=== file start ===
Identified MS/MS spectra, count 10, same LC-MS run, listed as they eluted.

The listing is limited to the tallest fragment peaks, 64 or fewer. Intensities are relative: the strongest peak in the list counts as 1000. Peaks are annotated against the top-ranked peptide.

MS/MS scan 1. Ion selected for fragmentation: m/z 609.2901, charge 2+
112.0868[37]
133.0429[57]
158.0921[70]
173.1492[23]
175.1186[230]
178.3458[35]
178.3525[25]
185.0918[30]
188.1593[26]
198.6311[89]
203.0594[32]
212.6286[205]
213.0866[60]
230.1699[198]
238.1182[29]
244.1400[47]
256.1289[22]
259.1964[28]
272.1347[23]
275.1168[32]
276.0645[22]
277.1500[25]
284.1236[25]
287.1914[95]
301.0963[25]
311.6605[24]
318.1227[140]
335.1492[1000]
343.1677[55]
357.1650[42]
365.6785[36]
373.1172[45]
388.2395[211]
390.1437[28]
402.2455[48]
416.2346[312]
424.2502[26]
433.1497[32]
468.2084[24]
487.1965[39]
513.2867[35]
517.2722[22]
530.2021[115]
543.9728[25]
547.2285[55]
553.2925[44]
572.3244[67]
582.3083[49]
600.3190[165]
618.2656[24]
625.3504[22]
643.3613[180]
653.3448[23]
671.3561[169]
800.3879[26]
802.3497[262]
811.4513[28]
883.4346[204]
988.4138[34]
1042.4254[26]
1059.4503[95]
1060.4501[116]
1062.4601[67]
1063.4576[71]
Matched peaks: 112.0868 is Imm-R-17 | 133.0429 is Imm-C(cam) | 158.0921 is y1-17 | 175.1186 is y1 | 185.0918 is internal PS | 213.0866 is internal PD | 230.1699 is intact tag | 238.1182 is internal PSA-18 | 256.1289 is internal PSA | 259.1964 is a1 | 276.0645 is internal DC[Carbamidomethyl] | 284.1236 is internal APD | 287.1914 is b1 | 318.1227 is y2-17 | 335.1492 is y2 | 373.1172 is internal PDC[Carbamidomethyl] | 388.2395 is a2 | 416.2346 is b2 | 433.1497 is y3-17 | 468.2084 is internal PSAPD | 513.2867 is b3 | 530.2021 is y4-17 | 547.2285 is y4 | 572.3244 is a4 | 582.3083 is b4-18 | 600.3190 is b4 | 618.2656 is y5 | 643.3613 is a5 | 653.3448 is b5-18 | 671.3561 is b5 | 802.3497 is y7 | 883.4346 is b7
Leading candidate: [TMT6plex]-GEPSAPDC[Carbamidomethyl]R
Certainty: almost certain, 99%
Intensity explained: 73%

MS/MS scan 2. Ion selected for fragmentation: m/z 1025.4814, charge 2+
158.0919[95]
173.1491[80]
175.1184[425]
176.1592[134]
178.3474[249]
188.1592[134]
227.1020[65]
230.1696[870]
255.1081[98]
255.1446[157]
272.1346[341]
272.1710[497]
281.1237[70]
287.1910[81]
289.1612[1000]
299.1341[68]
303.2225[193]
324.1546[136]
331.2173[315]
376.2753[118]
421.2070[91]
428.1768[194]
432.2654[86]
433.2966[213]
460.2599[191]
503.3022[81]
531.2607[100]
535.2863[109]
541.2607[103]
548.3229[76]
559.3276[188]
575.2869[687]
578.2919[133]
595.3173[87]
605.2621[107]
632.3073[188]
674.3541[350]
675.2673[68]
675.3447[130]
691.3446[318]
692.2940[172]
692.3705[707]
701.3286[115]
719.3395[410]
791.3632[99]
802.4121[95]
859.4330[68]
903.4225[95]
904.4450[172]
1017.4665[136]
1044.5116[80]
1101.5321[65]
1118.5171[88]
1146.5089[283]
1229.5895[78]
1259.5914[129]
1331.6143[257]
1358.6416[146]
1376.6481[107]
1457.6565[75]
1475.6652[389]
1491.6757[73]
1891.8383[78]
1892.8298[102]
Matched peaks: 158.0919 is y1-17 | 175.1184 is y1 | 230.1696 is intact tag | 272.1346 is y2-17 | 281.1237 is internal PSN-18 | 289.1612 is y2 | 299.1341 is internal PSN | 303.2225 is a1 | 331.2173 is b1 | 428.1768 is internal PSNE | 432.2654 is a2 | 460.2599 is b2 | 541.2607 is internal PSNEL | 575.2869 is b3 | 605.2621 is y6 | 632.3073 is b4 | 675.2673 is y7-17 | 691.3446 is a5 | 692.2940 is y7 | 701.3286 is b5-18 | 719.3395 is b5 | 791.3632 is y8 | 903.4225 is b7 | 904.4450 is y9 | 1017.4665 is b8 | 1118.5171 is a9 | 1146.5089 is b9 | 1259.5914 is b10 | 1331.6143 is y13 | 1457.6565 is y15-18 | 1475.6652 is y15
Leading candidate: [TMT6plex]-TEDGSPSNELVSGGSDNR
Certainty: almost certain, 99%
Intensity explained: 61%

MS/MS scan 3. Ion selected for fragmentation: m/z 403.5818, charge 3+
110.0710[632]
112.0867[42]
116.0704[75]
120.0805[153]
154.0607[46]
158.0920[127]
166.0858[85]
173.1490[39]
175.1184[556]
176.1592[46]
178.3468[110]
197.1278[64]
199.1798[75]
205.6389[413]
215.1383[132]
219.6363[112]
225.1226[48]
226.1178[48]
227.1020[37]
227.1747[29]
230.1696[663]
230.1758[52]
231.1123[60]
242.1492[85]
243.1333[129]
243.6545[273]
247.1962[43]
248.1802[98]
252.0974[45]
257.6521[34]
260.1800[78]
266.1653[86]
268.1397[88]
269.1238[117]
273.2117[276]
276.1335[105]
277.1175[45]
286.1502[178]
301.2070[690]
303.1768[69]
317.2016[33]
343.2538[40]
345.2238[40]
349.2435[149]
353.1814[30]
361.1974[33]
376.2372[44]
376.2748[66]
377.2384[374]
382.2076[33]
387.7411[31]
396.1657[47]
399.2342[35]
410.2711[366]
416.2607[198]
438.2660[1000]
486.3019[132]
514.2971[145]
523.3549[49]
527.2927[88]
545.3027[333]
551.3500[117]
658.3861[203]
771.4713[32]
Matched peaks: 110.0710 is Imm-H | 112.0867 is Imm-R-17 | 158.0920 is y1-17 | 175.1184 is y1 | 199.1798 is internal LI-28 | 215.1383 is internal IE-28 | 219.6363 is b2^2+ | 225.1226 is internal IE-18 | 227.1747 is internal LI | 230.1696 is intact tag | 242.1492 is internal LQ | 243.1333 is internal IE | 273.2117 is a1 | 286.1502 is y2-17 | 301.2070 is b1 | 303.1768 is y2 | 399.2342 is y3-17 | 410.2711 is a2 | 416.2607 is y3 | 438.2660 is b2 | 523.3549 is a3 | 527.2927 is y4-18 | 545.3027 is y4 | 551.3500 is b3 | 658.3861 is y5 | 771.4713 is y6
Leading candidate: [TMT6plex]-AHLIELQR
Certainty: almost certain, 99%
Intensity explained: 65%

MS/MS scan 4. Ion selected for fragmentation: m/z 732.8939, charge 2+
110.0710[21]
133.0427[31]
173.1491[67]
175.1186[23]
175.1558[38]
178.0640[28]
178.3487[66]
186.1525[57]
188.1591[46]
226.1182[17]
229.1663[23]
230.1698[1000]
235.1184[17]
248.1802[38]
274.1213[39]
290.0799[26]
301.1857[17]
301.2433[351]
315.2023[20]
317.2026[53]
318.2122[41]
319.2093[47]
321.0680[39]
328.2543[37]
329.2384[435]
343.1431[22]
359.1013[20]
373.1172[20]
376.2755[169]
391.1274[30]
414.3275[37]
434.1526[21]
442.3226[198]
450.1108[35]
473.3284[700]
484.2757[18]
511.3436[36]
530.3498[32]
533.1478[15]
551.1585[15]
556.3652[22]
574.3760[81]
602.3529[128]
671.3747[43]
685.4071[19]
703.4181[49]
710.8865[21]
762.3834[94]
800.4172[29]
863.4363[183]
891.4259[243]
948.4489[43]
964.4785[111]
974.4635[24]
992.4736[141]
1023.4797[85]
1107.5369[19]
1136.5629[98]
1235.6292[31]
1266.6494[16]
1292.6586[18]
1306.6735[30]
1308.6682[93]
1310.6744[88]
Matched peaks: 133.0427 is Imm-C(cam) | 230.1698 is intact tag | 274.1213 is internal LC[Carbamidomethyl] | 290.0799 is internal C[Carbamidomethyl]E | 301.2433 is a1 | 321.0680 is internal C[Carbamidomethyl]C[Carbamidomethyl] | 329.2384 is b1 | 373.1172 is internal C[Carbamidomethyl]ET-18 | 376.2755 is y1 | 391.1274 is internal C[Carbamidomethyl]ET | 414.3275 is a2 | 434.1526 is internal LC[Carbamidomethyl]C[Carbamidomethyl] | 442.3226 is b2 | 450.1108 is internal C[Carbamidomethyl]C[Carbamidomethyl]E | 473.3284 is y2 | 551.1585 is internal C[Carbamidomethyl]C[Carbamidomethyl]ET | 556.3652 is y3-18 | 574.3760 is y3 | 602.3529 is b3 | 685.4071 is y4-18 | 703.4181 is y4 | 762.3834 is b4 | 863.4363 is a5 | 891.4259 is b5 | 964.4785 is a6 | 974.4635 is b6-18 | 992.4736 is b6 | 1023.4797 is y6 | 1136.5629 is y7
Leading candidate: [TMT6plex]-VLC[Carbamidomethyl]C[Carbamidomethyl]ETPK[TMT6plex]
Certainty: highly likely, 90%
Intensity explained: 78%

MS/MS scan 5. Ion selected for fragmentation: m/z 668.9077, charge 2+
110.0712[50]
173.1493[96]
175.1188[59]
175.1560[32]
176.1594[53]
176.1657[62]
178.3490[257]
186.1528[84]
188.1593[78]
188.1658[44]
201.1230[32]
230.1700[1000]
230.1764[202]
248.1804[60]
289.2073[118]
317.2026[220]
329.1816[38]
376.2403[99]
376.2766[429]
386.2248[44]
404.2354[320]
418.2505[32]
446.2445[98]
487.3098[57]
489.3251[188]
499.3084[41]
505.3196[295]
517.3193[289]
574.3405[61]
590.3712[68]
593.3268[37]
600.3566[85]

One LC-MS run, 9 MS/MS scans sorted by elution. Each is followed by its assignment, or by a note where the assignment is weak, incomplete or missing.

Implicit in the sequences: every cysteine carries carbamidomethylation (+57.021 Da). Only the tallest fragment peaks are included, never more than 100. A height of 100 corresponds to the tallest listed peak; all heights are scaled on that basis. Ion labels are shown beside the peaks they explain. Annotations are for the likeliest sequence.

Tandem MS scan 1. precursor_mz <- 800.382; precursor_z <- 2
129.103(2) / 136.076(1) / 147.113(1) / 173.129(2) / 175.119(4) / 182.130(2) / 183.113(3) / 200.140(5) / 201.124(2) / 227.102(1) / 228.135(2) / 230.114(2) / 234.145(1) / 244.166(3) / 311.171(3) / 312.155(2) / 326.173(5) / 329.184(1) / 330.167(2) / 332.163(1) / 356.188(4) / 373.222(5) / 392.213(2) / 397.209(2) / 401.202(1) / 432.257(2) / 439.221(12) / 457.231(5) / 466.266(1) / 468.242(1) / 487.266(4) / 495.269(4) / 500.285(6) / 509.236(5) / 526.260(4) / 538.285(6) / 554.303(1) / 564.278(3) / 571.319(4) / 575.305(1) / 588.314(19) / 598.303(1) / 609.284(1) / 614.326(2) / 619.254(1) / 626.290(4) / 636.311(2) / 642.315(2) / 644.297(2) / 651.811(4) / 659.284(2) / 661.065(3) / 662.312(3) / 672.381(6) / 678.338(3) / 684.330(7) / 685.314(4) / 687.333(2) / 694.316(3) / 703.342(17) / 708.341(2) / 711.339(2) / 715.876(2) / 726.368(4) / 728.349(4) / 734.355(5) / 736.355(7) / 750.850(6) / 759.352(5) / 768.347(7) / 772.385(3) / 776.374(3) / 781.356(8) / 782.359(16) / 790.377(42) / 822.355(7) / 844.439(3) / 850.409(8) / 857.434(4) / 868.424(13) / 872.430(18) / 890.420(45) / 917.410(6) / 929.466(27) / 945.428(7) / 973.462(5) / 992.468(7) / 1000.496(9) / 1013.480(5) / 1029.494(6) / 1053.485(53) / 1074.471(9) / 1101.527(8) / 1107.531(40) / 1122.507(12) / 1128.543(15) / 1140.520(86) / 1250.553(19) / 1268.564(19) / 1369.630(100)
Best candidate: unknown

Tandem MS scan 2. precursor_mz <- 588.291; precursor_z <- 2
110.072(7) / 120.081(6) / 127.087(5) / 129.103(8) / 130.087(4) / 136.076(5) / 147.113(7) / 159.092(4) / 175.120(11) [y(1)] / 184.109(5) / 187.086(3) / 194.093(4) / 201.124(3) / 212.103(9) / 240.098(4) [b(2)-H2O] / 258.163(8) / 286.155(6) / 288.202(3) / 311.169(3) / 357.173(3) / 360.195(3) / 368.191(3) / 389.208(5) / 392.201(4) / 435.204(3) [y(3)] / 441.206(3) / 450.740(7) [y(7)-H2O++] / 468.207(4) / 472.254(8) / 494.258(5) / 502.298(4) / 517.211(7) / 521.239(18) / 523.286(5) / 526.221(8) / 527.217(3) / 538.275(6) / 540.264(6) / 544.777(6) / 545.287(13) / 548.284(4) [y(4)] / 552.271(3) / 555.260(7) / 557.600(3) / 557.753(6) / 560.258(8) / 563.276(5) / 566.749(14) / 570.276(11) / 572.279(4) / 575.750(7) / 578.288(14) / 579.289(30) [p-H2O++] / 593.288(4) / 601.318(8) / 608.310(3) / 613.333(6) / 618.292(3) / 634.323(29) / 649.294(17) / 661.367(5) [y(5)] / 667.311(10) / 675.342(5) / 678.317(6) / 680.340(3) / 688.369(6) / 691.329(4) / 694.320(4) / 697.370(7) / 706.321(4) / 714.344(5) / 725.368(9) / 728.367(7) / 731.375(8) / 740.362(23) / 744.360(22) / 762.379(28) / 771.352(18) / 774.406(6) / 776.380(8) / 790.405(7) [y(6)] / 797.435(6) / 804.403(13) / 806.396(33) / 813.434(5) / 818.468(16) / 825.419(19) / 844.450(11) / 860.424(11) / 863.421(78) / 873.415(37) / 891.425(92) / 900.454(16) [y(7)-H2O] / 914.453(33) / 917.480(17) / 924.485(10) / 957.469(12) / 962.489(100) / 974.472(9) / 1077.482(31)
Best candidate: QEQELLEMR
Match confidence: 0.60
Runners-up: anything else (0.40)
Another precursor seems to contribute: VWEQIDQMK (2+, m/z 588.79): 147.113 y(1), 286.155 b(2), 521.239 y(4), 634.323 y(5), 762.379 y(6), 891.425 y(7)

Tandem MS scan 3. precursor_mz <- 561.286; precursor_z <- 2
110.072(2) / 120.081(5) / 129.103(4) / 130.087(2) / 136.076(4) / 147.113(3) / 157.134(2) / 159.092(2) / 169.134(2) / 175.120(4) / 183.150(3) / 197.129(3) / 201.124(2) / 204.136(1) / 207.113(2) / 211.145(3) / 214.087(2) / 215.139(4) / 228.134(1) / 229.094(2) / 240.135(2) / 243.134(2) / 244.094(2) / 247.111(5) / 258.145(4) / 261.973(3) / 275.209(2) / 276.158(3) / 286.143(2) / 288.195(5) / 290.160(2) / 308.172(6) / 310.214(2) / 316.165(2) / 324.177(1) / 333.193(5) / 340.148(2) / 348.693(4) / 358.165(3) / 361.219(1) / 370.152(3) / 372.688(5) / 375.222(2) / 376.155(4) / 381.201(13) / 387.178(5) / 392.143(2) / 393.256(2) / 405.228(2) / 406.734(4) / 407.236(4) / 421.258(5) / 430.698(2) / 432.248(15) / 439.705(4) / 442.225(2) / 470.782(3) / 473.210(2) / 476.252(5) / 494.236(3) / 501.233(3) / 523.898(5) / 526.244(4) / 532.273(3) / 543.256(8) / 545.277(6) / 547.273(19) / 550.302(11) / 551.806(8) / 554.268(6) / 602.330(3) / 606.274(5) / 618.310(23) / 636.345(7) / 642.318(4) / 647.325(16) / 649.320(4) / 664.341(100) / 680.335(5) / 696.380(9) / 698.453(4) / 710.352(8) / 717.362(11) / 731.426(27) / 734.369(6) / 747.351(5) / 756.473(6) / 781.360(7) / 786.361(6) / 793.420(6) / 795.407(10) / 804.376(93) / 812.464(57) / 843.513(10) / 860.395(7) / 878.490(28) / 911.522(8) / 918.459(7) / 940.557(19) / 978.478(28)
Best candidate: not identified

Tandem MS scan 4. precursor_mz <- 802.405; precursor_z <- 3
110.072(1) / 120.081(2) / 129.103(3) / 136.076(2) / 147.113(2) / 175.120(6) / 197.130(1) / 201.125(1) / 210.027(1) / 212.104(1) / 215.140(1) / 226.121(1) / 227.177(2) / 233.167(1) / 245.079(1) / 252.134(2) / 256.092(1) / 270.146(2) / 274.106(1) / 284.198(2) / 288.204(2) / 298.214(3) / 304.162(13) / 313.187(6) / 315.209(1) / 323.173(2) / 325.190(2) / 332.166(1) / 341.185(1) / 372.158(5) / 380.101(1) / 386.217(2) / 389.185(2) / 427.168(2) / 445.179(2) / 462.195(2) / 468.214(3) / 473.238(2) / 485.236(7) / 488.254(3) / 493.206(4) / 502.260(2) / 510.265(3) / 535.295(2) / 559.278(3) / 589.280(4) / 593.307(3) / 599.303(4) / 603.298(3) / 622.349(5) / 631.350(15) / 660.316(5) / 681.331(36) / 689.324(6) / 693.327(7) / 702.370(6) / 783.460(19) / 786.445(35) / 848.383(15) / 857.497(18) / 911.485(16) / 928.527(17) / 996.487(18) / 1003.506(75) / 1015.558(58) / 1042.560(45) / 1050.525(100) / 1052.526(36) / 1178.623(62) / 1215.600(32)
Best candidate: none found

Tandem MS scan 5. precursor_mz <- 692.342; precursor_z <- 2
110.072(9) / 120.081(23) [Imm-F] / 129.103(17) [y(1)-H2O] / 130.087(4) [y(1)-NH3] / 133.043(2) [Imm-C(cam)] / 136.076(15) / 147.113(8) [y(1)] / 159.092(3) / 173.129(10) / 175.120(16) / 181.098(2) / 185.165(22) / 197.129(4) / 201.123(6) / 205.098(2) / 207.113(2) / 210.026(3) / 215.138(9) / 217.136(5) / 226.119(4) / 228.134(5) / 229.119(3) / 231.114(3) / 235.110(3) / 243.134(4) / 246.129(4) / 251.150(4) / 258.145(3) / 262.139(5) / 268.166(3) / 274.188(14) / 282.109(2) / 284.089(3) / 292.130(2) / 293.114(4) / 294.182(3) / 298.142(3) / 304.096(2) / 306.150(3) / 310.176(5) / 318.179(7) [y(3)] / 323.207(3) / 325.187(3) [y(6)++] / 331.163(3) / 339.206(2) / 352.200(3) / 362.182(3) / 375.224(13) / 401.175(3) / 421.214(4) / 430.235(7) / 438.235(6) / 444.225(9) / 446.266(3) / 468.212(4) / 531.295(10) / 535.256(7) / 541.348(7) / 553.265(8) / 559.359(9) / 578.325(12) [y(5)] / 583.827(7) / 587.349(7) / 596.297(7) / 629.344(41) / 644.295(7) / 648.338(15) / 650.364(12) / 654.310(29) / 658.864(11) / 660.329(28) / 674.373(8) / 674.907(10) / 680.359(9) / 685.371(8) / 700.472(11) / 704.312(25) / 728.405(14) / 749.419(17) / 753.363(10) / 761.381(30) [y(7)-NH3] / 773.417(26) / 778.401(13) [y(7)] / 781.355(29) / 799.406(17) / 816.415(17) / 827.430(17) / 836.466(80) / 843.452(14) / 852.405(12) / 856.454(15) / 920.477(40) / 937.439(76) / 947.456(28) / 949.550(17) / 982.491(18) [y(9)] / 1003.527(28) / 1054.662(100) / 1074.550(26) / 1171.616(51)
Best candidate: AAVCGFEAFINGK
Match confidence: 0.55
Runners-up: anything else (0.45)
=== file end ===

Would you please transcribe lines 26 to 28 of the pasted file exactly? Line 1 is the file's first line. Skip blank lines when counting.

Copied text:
284.1236[25]
287.1914[95]
301.0963[25]